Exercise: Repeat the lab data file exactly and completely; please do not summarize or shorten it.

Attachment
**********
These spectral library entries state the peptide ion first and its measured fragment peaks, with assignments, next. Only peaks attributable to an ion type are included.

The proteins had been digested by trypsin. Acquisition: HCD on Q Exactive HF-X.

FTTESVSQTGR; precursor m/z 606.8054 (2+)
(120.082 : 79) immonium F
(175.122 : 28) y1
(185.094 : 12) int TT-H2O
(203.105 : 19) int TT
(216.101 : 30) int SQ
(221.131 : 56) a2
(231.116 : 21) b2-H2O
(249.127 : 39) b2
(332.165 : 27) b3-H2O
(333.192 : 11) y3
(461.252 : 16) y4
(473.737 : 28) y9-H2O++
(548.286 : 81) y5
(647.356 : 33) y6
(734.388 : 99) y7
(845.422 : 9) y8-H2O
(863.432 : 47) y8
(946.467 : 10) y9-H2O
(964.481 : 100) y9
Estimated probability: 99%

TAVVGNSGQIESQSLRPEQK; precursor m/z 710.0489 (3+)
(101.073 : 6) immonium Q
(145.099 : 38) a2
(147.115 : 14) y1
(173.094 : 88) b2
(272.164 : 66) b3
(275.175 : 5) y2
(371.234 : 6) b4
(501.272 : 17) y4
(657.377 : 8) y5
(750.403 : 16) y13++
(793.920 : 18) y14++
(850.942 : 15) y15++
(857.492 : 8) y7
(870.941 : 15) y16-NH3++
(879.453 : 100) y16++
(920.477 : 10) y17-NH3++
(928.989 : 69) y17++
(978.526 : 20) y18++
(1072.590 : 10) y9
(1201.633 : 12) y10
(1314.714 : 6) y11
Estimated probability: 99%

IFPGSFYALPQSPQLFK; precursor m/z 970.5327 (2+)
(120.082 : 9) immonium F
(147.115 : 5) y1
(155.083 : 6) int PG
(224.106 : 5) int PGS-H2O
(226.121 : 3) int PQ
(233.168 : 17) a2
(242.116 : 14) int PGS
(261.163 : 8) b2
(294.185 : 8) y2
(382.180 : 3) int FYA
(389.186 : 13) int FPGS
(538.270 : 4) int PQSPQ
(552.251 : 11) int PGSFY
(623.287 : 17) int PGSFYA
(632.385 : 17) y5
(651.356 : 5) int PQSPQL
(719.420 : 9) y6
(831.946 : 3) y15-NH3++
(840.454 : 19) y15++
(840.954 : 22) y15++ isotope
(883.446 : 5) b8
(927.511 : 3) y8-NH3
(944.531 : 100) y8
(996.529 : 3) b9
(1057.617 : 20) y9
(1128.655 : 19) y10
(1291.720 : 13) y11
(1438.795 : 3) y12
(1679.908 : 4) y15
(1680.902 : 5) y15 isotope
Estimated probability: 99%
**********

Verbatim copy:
These spectral library entries state the peptide ion first and its measured fragment peaks, with assignments, next. Only peaks attributable to an ion type are included.

The proteins had been digested by trypsin. Acquisition: HCD on Q Exactive HF-X.

FTTESVSQTGR; precursor m/z 606.8054 (2+)
(120.082 : 79) immonium F
(175.122 : 28) y1
(185.094 : 12) int TT-H2O
(203.105 : 19) int TT
(216.101 : 30) int SQ
(221.131 : 56) a2
(231.116 : 21) b2-H2O
(249.127 : 39) b2
(332.165 : 27) b3-H2O
(333.192 : 11) y3
(461.252 : 16) y4
(473.737 : 28) y9-H2O++
(548.286 : 81) y5
(647.356 : 33) y6
(734.388 : 99) y7
(845.422 : 9) y8-H2O
(863.432 : 47) y8
(946.467 : 10) y9-H2O
(964.481 : 100) y9
Estimated probability: 99%

TAVVGNSGQIESQSLRPEQK; precursor m/z 710.0489 (3+)
(101.073 : 6) immonium Q
(145.099 : 38) a2
(147.115 : 14) y1
(173.094 : 88) b2
(272.164 : 66) b3
(275.175 : 5) y2
(371.234 : 6) b4
(501.272 : 17) y4
(657.377 : 8) y5
(750.403 : 16) y13++
(793.920 : 18) y14++
(850.942 : 15) y15++
(857.492 : 8) y7
(870.941 : 15) y16-NH3++
(879.453 : 100) y16++
(920.477 : 10) y17-NH3++
(928.989 : 69) y17++
(978.526 : 20) y18++
(1072.590 : 10) y9
(1201.633 : 12) y10
(1314.714 : 6) y11
Estimated probability: 99%

IFPGSFYALPQSPQLFK; precursor m/z 970.5327 (2+)
(120.082 : 9) immonium F
(147.115 : 5) y1
(155.083 : 6) int PG
(224.106 : 5) int PGS-H2O
(226.121 : 3) int PQ
(233.168 : 17) a2
(242.116 : 14) int PGS
(261.163 : 8) b2
(294.185 : 8) y2
(382.180 : 3) int FYA
(389.186 : 13) int FPGS
(538.270 : 4) int PQSPQ
(552.251 : 11) int PGSFY
(623.287 : 17) int PGSFYA
(632.385 : 17) y5
(651.356 : 5) int PQSPQL
(719.420 : 9) y6
(831.946 : 3) y15-NH3++
(840.454 : 19) y15++
(840.954 : 22) y15++ isotope
(883.446 : 5) b8
(927.511 : 3) y8-NH3
(944.531 : 100) y8
(996.529 : 3) b9
(1057.617 : 20) y9
(1128.655 : 19) y10
(1291.720 : 13) y11
(1438.795 : 3) y12
(1679.908 : 4) y15
(1680.902 : 5) y15 isotope
Estimated probability: 99%